When I reached Maheshwarchanda, the sun had tilted to the west. Homemaker Shahnaz Parvin of this village was then busy working with tools for producing vermicompost at her courtyard. I talked to her. She mentioned how vermicompost changed her life. Once very poor, Shahnaz Parvin changed her life by producing vermicompost. She now lives in a concrete house with tiled floors. In front of the building, stands her vermicompost producing plant.

Shahanaz said she earns about Tk 10,000 (approximately USD 118) on average in a month by selling vermicompost. She produces 600 kg of vermicompost a month. And she sells about 10 kg of worms per month. Shahanaz said, she uses vermicompost with her own land. As a result, the land needs less irrigation on 24 kathas (approximately two acres) of land.

Shahnaz Parvin's mother-in-law Rebecca Begum was present there. She has been able to bring solvency to the family by producing vermicompost. She has received social recognition for this organic farming campaign. She has been honoured with certificates, crests and awards from public and private organisations.

Like Shahnaz and Rebecca, by producing vermicompost Sultana, Mariam, Mili, Sahiron, and many other women have become self-reliant. Ninety-three families among of a total of 96 families in Maheshwarchanda village have engaged in the production of vermicompost. Vermicompost is being produced on large clay-made containers kept on courtyards, cattle farms or empty places. It has created employment opportunity for rural women, at the same time villagers have got back the fertility of soil and getting organic crops. This has decreased production cost too.

I saw a cattle farm near a rice mill. The cow dung is used for biogas production which meets the rice mill workers' need of cooking fuel. And the slurry of the cow dung is used to produce vermicompost. Altogether, the production cycle is great here.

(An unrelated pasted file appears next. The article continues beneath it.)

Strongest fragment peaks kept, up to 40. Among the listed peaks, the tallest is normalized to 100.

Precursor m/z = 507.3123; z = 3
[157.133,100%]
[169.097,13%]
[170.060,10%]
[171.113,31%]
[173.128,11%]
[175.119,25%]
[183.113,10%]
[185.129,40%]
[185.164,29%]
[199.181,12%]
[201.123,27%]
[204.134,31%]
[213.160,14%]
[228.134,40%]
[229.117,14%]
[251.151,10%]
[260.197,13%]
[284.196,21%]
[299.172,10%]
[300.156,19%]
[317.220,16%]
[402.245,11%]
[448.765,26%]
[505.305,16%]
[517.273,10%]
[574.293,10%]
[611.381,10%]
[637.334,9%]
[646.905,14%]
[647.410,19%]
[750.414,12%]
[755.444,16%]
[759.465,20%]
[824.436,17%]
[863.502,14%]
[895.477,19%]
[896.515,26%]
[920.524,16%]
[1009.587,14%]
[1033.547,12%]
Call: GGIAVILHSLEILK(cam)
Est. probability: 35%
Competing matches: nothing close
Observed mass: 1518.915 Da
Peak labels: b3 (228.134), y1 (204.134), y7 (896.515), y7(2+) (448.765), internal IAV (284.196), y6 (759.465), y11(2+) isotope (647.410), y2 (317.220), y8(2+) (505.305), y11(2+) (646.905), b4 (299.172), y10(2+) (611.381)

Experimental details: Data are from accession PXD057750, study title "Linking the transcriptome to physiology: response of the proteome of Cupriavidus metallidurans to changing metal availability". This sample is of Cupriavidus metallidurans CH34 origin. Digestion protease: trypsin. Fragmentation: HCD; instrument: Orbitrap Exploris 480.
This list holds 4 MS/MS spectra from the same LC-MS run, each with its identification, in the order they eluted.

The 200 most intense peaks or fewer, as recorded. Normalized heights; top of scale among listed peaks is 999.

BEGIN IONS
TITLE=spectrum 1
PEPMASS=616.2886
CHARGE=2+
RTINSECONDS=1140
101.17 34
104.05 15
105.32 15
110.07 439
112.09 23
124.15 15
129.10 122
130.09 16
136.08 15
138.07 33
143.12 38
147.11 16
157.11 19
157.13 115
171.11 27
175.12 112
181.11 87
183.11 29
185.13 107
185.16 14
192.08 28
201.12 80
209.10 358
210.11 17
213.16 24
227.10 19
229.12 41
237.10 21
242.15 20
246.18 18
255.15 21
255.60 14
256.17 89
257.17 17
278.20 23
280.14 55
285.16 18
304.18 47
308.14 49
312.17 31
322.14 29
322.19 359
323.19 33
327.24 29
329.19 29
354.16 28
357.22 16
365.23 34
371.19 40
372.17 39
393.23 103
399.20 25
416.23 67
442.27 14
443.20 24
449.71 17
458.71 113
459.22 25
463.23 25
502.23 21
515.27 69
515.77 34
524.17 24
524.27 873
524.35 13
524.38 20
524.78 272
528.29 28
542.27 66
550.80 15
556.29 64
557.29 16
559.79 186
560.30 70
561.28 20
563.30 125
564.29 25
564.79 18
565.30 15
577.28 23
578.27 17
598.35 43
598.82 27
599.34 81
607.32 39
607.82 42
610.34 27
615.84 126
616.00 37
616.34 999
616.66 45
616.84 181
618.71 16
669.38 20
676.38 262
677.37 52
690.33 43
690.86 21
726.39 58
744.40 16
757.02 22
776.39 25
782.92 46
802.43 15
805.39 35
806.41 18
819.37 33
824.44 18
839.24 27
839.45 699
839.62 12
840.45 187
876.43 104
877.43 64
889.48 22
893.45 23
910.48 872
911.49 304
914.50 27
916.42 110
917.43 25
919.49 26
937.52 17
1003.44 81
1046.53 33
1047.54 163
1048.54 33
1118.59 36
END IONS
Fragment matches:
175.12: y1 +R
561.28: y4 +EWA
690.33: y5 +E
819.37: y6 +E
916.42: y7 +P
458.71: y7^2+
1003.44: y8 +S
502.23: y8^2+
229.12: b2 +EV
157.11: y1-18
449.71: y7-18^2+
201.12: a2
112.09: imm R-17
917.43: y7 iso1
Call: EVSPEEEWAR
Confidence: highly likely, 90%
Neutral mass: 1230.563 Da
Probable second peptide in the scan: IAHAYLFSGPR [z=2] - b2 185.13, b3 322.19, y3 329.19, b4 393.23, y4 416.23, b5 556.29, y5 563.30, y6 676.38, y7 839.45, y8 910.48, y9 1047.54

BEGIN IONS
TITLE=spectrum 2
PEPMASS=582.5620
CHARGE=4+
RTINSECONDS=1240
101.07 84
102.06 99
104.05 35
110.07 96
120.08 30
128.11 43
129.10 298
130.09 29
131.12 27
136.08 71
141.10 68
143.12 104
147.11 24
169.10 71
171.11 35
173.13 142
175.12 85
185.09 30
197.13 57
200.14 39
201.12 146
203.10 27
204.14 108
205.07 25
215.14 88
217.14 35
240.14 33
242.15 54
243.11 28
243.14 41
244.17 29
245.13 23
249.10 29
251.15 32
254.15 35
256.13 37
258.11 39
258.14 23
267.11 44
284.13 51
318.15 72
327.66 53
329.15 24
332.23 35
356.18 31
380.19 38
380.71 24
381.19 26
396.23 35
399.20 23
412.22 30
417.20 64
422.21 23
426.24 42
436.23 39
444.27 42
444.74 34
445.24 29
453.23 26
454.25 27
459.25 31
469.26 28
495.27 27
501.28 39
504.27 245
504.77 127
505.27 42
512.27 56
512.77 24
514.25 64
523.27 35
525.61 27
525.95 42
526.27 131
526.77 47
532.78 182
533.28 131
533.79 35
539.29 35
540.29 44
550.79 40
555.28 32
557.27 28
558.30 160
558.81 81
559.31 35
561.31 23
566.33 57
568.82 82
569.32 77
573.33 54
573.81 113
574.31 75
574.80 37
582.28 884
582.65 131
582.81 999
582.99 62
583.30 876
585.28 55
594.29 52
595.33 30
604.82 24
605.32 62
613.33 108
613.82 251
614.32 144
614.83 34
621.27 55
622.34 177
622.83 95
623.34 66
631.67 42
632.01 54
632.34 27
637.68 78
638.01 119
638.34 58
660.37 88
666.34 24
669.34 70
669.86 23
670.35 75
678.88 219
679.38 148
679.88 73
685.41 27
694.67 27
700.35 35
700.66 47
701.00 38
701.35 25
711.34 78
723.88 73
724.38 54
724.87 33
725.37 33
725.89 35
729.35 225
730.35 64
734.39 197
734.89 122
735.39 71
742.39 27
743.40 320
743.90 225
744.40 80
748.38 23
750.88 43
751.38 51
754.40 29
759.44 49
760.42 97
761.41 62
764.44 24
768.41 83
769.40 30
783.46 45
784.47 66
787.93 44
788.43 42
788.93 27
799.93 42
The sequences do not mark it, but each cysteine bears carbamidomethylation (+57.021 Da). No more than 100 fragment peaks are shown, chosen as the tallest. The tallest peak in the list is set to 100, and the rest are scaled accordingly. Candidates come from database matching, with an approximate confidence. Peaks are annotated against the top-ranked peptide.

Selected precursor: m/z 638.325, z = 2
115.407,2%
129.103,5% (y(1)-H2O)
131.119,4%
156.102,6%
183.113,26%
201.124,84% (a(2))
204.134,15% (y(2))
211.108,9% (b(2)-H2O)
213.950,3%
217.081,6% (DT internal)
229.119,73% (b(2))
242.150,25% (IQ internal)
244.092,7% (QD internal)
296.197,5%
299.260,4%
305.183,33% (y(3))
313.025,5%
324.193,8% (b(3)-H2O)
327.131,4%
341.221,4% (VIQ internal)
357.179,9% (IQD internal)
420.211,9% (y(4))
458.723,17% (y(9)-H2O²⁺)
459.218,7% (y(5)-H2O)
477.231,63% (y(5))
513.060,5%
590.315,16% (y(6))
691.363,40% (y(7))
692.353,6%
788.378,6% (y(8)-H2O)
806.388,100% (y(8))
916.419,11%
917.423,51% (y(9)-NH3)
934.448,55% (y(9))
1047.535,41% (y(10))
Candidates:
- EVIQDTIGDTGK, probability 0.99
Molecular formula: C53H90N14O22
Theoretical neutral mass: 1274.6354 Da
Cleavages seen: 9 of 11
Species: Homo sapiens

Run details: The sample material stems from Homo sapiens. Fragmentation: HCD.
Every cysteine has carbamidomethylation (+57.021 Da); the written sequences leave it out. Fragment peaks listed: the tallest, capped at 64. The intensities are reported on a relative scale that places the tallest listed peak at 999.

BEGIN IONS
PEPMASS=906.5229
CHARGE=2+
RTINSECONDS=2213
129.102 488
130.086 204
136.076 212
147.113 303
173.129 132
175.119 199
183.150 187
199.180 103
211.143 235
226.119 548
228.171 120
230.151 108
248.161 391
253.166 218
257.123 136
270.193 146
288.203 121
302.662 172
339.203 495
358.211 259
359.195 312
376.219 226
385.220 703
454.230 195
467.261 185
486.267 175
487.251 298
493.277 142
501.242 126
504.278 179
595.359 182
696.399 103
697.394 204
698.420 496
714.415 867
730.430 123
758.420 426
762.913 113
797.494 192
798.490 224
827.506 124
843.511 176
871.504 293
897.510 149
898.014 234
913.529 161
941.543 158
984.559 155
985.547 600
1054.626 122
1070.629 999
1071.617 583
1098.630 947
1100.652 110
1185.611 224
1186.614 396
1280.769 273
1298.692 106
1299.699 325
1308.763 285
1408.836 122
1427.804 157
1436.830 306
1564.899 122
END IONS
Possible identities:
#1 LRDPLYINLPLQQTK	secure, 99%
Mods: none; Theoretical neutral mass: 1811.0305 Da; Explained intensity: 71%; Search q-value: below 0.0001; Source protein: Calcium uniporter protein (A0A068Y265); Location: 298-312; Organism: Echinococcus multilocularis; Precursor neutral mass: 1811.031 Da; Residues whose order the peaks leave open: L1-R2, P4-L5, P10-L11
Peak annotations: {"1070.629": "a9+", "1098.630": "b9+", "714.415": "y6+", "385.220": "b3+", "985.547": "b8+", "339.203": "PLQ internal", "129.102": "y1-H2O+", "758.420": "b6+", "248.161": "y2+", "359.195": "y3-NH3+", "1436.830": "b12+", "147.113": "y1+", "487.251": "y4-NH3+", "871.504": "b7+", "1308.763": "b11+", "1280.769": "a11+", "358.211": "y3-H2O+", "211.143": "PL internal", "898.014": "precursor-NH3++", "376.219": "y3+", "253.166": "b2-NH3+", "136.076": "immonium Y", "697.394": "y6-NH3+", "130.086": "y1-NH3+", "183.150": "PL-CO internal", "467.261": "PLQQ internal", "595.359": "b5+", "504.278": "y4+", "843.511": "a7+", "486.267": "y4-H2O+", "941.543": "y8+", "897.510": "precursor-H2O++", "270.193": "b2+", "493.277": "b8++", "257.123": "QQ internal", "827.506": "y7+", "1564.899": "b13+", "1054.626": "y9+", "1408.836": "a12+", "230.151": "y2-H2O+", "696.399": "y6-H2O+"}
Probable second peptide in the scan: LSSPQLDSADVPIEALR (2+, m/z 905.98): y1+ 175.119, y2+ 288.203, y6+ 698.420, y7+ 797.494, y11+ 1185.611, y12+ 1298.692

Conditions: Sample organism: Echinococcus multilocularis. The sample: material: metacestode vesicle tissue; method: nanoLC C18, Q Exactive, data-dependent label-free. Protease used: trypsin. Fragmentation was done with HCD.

Dear readers, tomorrow (March 8) is International Women's Day. It is a time to reflect on progress made, to call for change and to celebrate acts of courage and determination by ordinary women who have played extraordinary roles in their communities and countries, says UN. 

This year's theme, “Think equal, build smart, innovate for change” focuses on innovative ways in which we can promote gender equality and the empowerment of women, particularly in the areas of social protection systems, access to public services and sustainable infrastructure.

The achievement of the ambitious Sustainable Development Goals (SDGs) requires transformative shifts, integrated approaches and new solutions, particularly when it comes to promoting gender equality and the empowerment of all women and girls. And, I firmly believe the women and girls of Maheshwarchanda have just done that and the world has to know it. 

The need of organic farming and safe food production has been recognised by all farmers of this region. Women have predominantly come forward while men are following. Each woman will turn into a successful farm entrepreneur in the near future in this village by making vermicompost, I am pretty much sure. The soil of this region will be much more productive with their contributions. Financial solvency will reach every household. More importantly, producing safe food is the key to ensuring good health and these women have done this. I hope that day is not far when no farmer of the country will depend on excessive pesticides or chemical fertilizers. Rather, they will be encouraged to protect the health of the soil and produce pure, fresh, healthy and organic crops for the people of Bangladesh.